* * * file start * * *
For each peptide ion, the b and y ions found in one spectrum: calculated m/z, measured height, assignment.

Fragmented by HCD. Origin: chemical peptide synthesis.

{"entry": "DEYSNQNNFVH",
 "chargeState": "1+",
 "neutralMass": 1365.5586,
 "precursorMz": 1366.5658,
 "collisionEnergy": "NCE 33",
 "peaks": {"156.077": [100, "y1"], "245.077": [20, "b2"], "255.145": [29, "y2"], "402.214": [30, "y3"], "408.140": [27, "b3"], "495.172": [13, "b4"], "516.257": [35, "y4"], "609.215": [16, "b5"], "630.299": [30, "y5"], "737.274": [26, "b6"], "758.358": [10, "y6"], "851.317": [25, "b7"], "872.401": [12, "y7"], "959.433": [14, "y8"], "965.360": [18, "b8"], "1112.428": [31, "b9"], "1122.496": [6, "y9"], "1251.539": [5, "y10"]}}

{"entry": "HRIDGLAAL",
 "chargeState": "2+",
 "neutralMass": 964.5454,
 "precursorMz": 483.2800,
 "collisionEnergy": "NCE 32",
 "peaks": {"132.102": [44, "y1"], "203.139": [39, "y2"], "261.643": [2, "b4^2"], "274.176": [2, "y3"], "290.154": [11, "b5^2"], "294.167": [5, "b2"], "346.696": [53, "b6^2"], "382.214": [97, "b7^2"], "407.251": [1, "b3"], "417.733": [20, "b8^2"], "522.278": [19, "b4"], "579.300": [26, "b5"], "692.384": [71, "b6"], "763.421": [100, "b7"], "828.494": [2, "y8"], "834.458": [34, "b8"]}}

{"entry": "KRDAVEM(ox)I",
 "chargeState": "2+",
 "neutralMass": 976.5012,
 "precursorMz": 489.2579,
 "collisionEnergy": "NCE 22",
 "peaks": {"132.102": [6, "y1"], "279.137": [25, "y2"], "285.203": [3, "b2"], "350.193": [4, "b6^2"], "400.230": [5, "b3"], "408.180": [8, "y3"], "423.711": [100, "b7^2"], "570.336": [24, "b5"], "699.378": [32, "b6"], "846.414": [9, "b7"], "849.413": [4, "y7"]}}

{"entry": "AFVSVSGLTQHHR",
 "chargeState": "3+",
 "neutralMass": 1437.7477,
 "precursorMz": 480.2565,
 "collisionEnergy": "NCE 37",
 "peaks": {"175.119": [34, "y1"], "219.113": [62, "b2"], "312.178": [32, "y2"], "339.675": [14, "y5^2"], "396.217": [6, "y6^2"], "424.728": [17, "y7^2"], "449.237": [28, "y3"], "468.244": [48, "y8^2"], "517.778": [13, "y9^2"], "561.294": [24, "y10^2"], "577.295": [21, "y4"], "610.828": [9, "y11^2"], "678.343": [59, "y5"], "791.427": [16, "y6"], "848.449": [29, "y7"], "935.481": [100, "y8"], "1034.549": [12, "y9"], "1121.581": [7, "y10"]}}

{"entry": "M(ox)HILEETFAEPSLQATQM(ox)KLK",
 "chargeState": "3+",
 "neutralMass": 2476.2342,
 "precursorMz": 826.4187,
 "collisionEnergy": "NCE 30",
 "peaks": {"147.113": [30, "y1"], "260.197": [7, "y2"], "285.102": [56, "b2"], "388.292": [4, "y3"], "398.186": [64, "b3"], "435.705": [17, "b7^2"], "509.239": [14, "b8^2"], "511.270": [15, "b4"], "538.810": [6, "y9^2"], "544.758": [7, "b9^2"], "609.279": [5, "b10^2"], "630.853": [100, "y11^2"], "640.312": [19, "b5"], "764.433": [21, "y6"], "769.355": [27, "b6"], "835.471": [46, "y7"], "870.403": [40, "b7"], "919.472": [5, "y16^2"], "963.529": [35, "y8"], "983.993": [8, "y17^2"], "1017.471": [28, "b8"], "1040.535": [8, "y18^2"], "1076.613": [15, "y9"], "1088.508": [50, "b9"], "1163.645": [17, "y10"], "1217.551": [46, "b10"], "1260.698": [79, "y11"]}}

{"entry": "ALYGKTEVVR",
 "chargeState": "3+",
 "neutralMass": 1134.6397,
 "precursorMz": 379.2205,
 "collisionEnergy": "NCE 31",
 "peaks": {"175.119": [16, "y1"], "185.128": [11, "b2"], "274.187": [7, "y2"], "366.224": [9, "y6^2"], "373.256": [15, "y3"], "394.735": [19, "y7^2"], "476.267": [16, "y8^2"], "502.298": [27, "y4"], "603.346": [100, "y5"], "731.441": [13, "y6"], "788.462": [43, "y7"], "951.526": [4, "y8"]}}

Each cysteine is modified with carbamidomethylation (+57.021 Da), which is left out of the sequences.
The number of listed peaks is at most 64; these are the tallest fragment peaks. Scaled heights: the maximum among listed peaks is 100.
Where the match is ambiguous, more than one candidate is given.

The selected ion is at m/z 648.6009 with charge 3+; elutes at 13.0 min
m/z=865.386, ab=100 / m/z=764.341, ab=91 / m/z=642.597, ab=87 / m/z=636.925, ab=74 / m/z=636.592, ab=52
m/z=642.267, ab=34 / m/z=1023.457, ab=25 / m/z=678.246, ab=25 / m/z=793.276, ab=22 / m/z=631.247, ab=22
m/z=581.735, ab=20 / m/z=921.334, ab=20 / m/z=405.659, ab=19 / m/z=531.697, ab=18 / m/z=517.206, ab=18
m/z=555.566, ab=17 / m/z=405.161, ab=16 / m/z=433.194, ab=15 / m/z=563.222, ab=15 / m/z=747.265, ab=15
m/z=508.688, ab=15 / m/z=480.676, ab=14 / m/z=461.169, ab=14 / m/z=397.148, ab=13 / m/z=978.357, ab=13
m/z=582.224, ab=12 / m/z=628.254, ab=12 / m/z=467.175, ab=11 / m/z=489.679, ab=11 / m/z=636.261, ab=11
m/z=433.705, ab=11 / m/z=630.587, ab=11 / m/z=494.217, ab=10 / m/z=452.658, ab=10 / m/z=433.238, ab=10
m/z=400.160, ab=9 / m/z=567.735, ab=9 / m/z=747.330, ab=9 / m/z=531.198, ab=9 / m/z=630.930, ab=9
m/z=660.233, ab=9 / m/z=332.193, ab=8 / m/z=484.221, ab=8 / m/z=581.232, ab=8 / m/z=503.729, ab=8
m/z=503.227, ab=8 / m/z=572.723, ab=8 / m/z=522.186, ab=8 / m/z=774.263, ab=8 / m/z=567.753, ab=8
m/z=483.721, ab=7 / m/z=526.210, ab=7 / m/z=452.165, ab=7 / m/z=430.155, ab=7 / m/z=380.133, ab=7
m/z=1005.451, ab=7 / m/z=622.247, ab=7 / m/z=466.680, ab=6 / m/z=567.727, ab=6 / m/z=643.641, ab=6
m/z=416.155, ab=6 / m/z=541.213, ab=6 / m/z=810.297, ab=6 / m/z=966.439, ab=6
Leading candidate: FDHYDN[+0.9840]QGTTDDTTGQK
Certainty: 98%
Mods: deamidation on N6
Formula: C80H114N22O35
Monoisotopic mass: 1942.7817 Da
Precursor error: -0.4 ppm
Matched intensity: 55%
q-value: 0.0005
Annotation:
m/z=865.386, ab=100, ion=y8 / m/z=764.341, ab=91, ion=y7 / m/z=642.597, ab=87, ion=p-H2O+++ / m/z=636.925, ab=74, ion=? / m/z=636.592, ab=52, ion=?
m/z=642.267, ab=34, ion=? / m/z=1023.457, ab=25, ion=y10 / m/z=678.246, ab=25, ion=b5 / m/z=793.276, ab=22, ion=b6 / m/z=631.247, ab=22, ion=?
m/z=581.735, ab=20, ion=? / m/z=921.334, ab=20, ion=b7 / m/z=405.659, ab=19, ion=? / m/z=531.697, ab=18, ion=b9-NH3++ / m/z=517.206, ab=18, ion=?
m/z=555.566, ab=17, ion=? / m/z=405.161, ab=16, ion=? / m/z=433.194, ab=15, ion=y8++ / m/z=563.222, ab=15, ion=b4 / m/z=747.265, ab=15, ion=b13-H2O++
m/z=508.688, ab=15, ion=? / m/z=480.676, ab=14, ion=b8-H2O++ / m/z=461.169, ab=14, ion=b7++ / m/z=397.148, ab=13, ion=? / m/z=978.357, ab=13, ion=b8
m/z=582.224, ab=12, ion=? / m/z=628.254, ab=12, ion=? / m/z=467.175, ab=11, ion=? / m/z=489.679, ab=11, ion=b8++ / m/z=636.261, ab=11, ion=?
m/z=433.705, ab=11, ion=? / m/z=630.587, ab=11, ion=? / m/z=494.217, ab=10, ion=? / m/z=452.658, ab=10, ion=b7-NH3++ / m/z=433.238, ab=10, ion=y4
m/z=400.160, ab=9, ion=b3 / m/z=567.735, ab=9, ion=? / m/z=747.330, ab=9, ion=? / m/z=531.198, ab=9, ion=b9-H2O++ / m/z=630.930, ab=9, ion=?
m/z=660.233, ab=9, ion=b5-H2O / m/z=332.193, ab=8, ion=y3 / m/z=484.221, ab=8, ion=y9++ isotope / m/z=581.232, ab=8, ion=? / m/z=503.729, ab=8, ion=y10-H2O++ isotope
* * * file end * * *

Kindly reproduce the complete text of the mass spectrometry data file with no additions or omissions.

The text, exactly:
For each peptide ion, the b and y ions found in one spectrum: calculated m/z, measured height, assignment.

Fragmented by HCD. Origin: chemical peptide synthesis.

{"entry": "DEYSNQNNFVH",
 "chargeState": "1+",
 "neutralMass": 1365.5586,
 "precursorMz": 1366.5658,
 "collisionEnergy": "NCE 33",
 "peaks": {"156.077": [100, "y1"], "245.077": [20, "b2"], "255.145": [29, "y2"], "402.214": [30, "y3"], "408.140": [27, "b3"], "495.172": [13, "b4"], "516.257": [35, "y4"], "609.215": [16, "b5"], "630.299": [30, "y5"], "737.274": [26, "b6"], "758.358": [10, "y6"], "851.317": [25, "b7"], "872.401": [12, "y7"], "959.433": [14, "y8"], "965.360": [18, "b8"], "1112.428": [31, "b9"], "1122.496": [6, "y9"], "1251.539": [5, "y10"]}}

{"entry": "HRIDGLAAL",
 "chargeState": "2+",
 "neutralMass": 964.5454,
 "precursorMz": 483.2800,
 "collisionEnergy": "NCE 32",
 "peaks": {"132.102": [44, "y1"], "203.139": [39, "y2"], "261.643": [2, "b4^2"], "274.176": [2, "y3"], "290.154": [11, "b5^2"], "294.167": [5, "b2"], "346.696": [53, "b6^2"], "382.214": [97, "b7^2"], "407.251": [1, "b3"], "417.733": [20, "b8^2"], "522.278": [19, "b4"], "579.300": [26, "b5"], "692.384": [71, "b6"], "763.421": [100, "b7"], "828.494": [2, "y8"], "834.458": [34, "b8"]}}

{"entry": "KRDAVEM(ox)I",
 "chargeState": "2+",
 "neutralMass": 976.5012,
 "precursorMz": 489.2579,
 "collisionEnergy": "NCE 22",
 "peaks": {"132.102": [6, "y1"], "279.137": [25, "y2"], "285.203": [3, "b2"], "350.193": [4, "b6^2"], "400.230": [5, "b3"], "408.180": [8, "y3"], "423.711": [100, "b7^2"], "570.336": [24, "b5"], "699.378": [32, "b6"], "846.414": [9, "b7"], "849.413": [4, "y7"]}}

{"entry": "AFVSVSGLTQHHR",
 "chargeState": "3+",
 "neutralMass": 1437.7477,
 "precursorMz": 480.2565,
 "collisionEnergy": "NCE 37",
 "peaks": {"175.119": [34, "y1"], "219.113": [62, "b2"], "312.178": [32, "y2"], "339.675": [14, "y5^2"], "396.217": [6, "y6^2"], "424.728": [17, "y7^2"], "449.237": [28, "y3"], "468.244": [48, "y8^2"], "517.778": [13, "y9^2"], "561.294": [24, "y10^2"], "577.295": [21, "y4"], "610.828": [9, "y11^2"], "678.343": [59, "y5"], "791.427": [16, "y6"], "848.449": [29, "y7"], "935.481": [100, "y8"], "1034.549": [12, "y9"], "1121.581": [7, "y10"]}}

{"entry": "M(ox)HILEETFAEPSLQATQM(ox)KLK",
 "chargeState": "3+",
 "neutralMass": 2476.2342,
 "precursorMz": 826.4187,
 "collisionEnergy": "NCE 30",
 "peaks": {"147.113": [30, "y1"], "260.197": [7, "y2"], "285.102": [56, "b2"], "388.292": [4, "y3"], "398.186": [64, "b3"], "435.705": [17, "b7^2"], "509.239": [14, "b8^2"], "511.270": [15, "b4"], "538.810": [6, "y9^2"], "544.758": [7, "b9^2"], "609.279": [5, "b10^2"], "630.853": [100, "y11^2"], "640.312": [19, "b5"], "764.433": [21, "y6"], "769.355": [27, "b6"], "835.471": [46, "y7"], "870.403": [40, "b7"], "919.472": [5, "y16^2"], "963.529": [35, "y8"], "983.993": [8, "y17^2"], "1017.471": [28, "b8"], "1040.535": [8, "y18^2"], "1076.613": [15, "y9"], "1088.508": [50, "b9"], "1163.645": [17, "y10"], "1217.551": [46, "b10"], "1260.698": [79, "y11"]}}

{"entry": "ALYGKTEVVR",
 "chargeState": "3+",
 "neutralMass": 1134.6397,
 "precursorMz": 379.2205,
 "collisionEnergy": "NCE 31",
 "peaks": {"175.119": [16, "y1"], "185.128": [11, "b2"], "274.187": [7, "y2"], "366.224": [9, "y6^2"], "373.256": [15, "y3"], "394.735": [19, "y7^2"], "476.267": [16, "y8^2"], "502.298": [27, "y4"], "603.346": [100, "y5"], "731.441": [13, "y6"], "788.462": [43, "y7"], "951.526": [4, "y8"]}}

Each cysteine is modified with carbamidomethylation (+57.021 Da), which is left out of the sequences.
The number of listed peaks is at most 64; these are the tallest fragment peaks. Scaled heights: the maximum among listed peaks is 100.
Where the match is ambiguous, more than one candidate is given.

The selected ion is at m/z 648.6009 with charge 3+; elutes at 13.0 min
m/z=865.386, ab=100 / m/z=764.341, ab=91 / m/z=642.597, ab=87 / m/z=636.925, ab=74 / m/z=636.592, ab=52
m/z=642.267, ab=34 / m/z=1023.457, ab=25 / m/z=678.246, ab=25 / m/z=793.276, ab=22 / m/z=631.247, ab=22
m/z=581.735, ab=20 / m/z=921.334, ab=20 / m/z=405.659, ab=19 / m/z=531.697, ab=18 / m/z=517.206, ab=18
m/z=555.566, ab=17 / m/z=405.161, ab=16 / m/z=433.194, ab=15 / m/z=563.222, ab=15 / m/z=747.265, ab=15
m/z=508.688, ab=15 / m/z=480.676, ab=14 / m/z=461.169, ab=14 / m/z=397.148, ab=13 / m/z=978.357, ab=13
m/z=582.224, ab=12 / m/z=628.254, ab=12 / m/z=467.175, ab=11 / m/z=489.679, ab=11 / m/z=636.261, ab=11
m/z=433.705, ab=11 / m/z=630.587, ab=11 / m/z=494.217, ab=10 / m/z=452.658, ab=10 / m/z=433.238, ab=10
m/z=400.160, ab=9 / m/z=567.735, ab=9 / m/z=747.330, ab=9 / m/z=531.198, ab=9 / m/z=630.930, ab=9
m/z=660.233, ab=9 / m/z=332.193, ab=8 / m/z=484.221, ab=8 / m/z=581.232, ab=8 / m/z=503.729, ab=8
m/z=503.227, ab=8 / m/z=572.723, ab=8 / m/z=522.186, ab=8 / m/z=774.263, ab=8 / m/z=567.753, ab=8
m/z=483.721, ab=7 / m/z=526.210, ab=7 / m/z=452.165, ab=7 / m/z=430.155, ab=7 / m/z=380.133, ab=7
m/z=1005.451, ab=7 / m/z=622.247, ab=7 / m/z=466.680, ab=6 / m/z=567.727, ab=6 / m/z=643.641, ab=6
m/z=416.155, ab=6 / m/z=541.213, ab=6 / m/z=810.297, ab=6 / m/z=966.439, ab=6
Leading candidate: FDHYDN[+0.9840]QGTTDDTTGQK
Certainty: 98%
Mods: deamidation on N6
Formula: C80H114N22O35
Monoisotopic mass: 1942.7817 Da
Precursor error: -0.4 ppm
Matched intensity: 55%
q-value: 0.0005
Annotation:
m/z=865.386, ab=100, ion=y8 / m/z=764.341, ab=91, ion=y7 / m/z=642.597, ab=87, ion=p-H2O+++ / m/z=636.925, ab=74, ion=? / m/z=636.592, ab=52, ion=?
m/z=642.267, ab=34, ion=? / m/z=1023.457, ab=25, ion=y10 / m/z=678.246, ab=25, ion=b5 / m/z=793.276, ab=22, ion=b6 / m/z=631.247, ab=22, ion=?
m/z=581.735, ab=20, ion=? / m/z=921.334, ab=20, ion=b7 / m/z=405.659, ab=19, ion=? / m/z=531.697, ab=18, ion=b9-NH3++ / m/z=517.206, ab=18, ion=?
m/z=555.566, ab=17, ion=? / m/z=405.161, ab=16, ion=? / m/z=433.194, ab=15, ion=y8++ / m/z=563.222, ab=15, ion=b4 / m/z=747.265, ab=15, ion=b13-H2O++
m/z=508.688, ab=15, ion=? / m/z=480.676, ab=14, ion=b8-H2O++ / m/z=461.169, ab=14, ion=b7++ / m/z=397.148, ab=13, ion=? / m/z=978.357, ab=13, ion=b8
m/z=582.224, ab=12, ion=? / m/z=628.254, ab=12, ion=? / m/z=467.175, ab=11, ion=? / m/z=489.679, ab=11, ion=b8++ / m/z=636.261, ab=11, ion=?
m/z=433.705, ab=11, ion=? / m/z=630.587, ab=11, ion=? / m/z=494.217, ab=10, ion=? / m/z=452.658, ab=10, ion=b7-NH3++ / m/z=433.238, ab=10, ion=y4
m/z=400.160, ab=9, ion=b3 / m/z=567.735, ab=9, ion=? / m/z=747.330, ab=9, ion=? / m/z=531.198, ab=9, ion=b9-H2O++ / m/z=630.930, ab=9, ion=?
m/z=660.233, ab=9, ion=b5-H2O / m/z=332.193, ab=8, ion=y3 / m/z=484.221, ab=8, ion=y9++ isotope / m/z=581.232, ab=8, ion=? / m/z=503.729, ab=8, ion=y10-H2O++ isotope